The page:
Gerard Gallant’s focus is on a new Rangers battle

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Internally, just as externally, surely the Rangers will enter the season with great expectations. That is the natural order following a trip to the conference finals.

But if you think Gerard Gallant would ’fess up to that, well, you don’t know the club’s second-year head coach all that well, do you?

“Last spring is over,” Gallant said in Wednesday’s introductory press conference at the practice rink, a day before his team opens training camp. “I think we can all sit here and ask each other if we had those expectations last year and the answer would be probably not.

“I can’t lie to you — I didn’t. We had a great run. We played great hockey. I knew we were a good team, but we beat some great teams and we deserved to beat those teams in the playoffs. It was a great experience for our players, but that means nothing.

“There are a lot of teams that are going to be better in our division, so from Day 1 your goal is to try and make the playoffs,” he said. “It’s not like we won 52 games so we’re going to win 60 this year. I wish that were the case, but that’s not how I’m looking at it.

“It’s going to be a battle.”

Three of the Rangers’ top six forwards in the playoffs — Ryan Strome, Andrew Copp and Frank Vatrano — departed as free agents. Free-agent acquisition Vincent Trocheck will step into Strome’s jersey No. 16, spot and role as both Artemi Panarin’s center and on the first power-play unit, but the other two spots are up for grabs.

Sammy Blais will get the first crack to line up on the right with Mika Zibanejad and Chris Kreider while Vitali Kravtsov will start with Panarin and Trocheck. At least for these opening scrimmage days, the Alexis Lafreniere-Filip Chytil-Kaapo Kakko unit will remain intact. They’re still relative kids but now they’re no longer inexperienced after the 20-game run (19 for Kakko, cough, cough) in the tournament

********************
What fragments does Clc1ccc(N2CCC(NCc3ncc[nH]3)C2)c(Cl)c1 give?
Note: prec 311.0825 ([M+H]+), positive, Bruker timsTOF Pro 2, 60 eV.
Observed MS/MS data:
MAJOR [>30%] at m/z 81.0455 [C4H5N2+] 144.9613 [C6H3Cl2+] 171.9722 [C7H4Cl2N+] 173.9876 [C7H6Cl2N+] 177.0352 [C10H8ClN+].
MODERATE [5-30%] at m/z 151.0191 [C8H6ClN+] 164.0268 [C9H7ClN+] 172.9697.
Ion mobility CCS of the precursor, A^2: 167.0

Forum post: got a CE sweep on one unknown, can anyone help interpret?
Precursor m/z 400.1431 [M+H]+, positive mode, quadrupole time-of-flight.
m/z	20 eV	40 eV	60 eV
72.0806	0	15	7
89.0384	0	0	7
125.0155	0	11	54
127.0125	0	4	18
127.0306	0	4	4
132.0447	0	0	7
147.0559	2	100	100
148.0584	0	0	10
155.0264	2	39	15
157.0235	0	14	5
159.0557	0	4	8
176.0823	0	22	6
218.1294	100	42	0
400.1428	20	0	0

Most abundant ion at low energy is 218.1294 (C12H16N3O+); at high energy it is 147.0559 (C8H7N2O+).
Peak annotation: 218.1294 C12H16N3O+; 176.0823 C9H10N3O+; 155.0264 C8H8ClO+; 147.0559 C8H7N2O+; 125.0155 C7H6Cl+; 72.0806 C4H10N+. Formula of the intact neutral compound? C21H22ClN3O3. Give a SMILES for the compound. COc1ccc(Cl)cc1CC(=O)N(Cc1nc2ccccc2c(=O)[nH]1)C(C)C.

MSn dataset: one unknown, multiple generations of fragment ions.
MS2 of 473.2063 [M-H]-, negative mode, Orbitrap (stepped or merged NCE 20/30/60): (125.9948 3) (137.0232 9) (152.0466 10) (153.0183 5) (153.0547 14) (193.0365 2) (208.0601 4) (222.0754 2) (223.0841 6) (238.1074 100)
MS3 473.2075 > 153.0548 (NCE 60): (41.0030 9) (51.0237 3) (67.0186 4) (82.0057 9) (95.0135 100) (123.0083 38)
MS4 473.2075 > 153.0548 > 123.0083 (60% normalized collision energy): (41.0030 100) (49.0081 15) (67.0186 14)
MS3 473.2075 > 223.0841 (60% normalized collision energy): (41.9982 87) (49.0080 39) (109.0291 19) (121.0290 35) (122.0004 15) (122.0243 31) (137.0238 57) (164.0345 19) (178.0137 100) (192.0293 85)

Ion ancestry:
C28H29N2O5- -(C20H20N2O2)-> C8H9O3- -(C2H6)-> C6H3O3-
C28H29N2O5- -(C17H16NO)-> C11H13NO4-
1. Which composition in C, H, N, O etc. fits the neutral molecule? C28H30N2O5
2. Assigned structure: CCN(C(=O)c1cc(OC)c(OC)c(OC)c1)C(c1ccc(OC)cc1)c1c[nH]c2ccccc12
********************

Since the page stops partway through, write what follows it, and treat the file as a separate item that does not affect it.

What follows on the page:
New York Rangers head coach Gerard Gallant watches the practice
Gerard Gallant isn’t thinking about last season’s playoff run.
Robert Sabo

It took a while for the Rangers to adapt to Gallant’s system last season. After modifications from a strict man-to-man to more of a zone coverage a few weeks into the season, the club never looked back, essentially locking down a playoff spot by Christmas. The ride probably won’t be as smooth this time around.

Gallant said he does not anticipate changes in the system or the team’s approach. Hence, the Rangers will not be a high risk-high reward team coming out of their own end and through the neutral zone. And there certainly will be an emphasis on becoming more effective on the forecheck.

Because though the Rangers rolled to 110 points, good for seventh-overall in the NHL, they were too dependent on Vezina winner Igor Shesterkin, who recorded a .935 save percentage, after flirting much of the season with Jacques Plante’s record .944. The Blueshirts were 28-3-1 when Shesterkin posted at least a .925 save percentage., but just 7-10-3 when he did not.

That was largely a function of a stalled five-on-five attack. The Rangers scored a sum of two goals or fewer 28 times, more than a quarter of the season. They ranked 20th in five-on-five goals per 60 minutes at 2.35 per while 31st (that’s next to last) in shot attempts and 30th in shots on net. They will have to improve in these areas to take some of the burden off their all-star netminder and incoming backup Jaro Halak.

They’ll need more even-strength production from Zibanejad, who registered only 12 goals, as compared to his 19 in 57 games in 2019-20. And they will require a meaningful contribution from Kravtsov, getting the opportunity for a top-six slot a year after the winger had said that he foresaw no path to that before skedaddling back to Russia.

Gallant joked (I think) when asked if the Rangers could rely on Shesterkin putting up similar numbers this season. Now that I think of it, I never had asked then-head coaches Tom Renney, John Tortorella or Alain Vigneault whether any could count on Henrik Lundqvist to duplicate his previous work any given season. Of course, the Blueshirts were too reliant on the King.

“Yes, because I expect Kreider to get 52 goals …,” he answered the question with a smile. “I do expect the team to be better in all areas.”

You know what? That is an expectation the Rangers should be able to meet.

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